from The American Heritage® Dictionary of the English Language, 4th Edition

  • n. The protein shell that surrounds a virus particle.

from Wiktionary, Creative Commons Attribution/Share-Alike License

  • n. The outer protein shell of a virus.

from The Century Dictionary and Cyclopedia

  • n. One of the Capsidæ.

from WordNet 3.0 Copyright 2006 by Princeton University. All rights reserved.

  • n. the outer covering of protein surrounding the nucleic acid of a virus
  • n. a variety of leaf bug


from The American Heritage® Dictionary of the English Language, 4th Edition

From Latin capsa, box.


  • The viral capsid is an icosahedron with 12 antenna-like fiber projections that function to attach the virus to the cell surface during infection.

    Genes in pieces

  • These two have discovered that by using a ultrashort-pulse laser (USP) they can destroy the protein shell (called a capsid) of viruses in a way that will not destroy human cells.

    Vibrational Medicine

  • Most viruses in the ocean consist of nucleic acids surrounded by a protein coat (called a capsid).

    Marine viruses

  • Similarly, the different elements composing the virions, namely the capsid proteins and the ssDNA are also produced from the dsDNA and therefore virions production is expected to be proportional to the production of

    PLoS ONE Alerts: New Articles

  • The large faceted structure at the top, known as the capsid or head, contains the virus's genetic material. - latest science and technology news stories

  • Microscope scans revealed that the pathogen had the same generic constitution as an average viral agent, as in it had an outer layer made of proteins - which is known as the capsid - and an inner core, which contained the DNA information.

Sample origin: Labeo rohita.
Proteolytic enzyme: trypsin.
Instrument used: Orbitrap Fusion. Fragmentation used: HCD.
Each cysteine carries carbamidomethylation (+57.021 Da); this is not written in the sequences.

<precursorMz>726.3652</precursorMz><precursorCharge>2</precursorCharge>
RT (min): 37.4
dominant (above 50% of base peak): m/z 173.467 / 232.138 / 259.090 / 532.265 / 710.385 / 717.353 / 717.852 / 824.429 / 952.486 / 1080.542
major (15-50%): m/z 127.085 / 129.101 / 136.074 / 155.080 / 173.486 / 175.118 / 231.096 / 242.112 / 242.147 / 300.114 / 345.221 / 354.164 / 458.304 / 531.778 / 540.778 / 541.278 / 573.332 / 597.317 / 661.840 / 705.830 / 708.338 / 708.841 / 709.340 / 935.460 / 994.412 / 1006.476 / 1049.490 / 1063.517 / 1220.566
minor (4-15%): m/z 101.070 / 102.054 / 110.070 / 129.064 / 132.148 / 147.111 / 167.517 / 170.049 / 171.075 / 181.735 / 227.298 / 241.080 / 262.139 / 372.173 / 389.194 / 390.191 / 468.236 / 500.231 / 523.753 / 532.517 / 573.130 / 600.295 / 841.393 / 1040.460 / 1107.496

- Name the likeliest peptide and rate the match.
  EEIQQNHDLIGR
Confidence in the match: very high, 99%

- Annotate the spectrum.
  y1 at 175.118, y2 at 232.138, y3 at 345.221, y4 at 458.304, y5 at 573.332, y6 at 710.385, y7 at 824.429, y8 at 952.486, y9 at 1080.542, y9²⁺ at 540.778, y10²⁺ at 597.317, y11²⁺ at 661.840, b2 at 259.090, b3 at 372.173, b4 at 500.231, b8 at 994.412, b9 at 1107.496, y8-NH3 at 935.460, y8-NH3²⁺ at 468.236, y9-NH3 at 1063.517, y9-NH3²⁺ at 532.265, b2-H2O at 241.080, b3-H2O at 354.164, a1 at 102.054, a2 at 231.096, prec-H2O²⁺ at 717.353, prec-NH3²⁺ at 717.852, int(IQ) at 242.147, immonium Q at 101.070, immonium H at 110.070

Softpedia News - Global

  • HIV uses this protein package, a cone-shaped container called a "capsid," to transport its genetic material into the host cell, after binding with receptors on the cell's surface.

    Yahoo! News: Business - Opinion

  • a series of irreversible transformations, such as capsid disassembly or reverse transcription, take place from state is reached.

    PLoS ONE Alerts: New Articles

  • Previous research by Dr. Yeager and others had shown that the capsid, or internal shell, of the virus has a honeycomb structure.

    New Math in HIV Fight

  • If the honeycomb suffered too many mutations, it wouldn't interlock, and the capsid would collapse.

    New Math in HIV Fight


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  • "But the odds of finding a pathogen would rise if it were one of the viruses wrapped in a protective sheath called a capsid."

    —Richard Stone, Mammoth: The Resurrection of an Ice Age Giant (Cambridge, Mass.: Perseus Publishing, 2001), 202

    September 22, 2008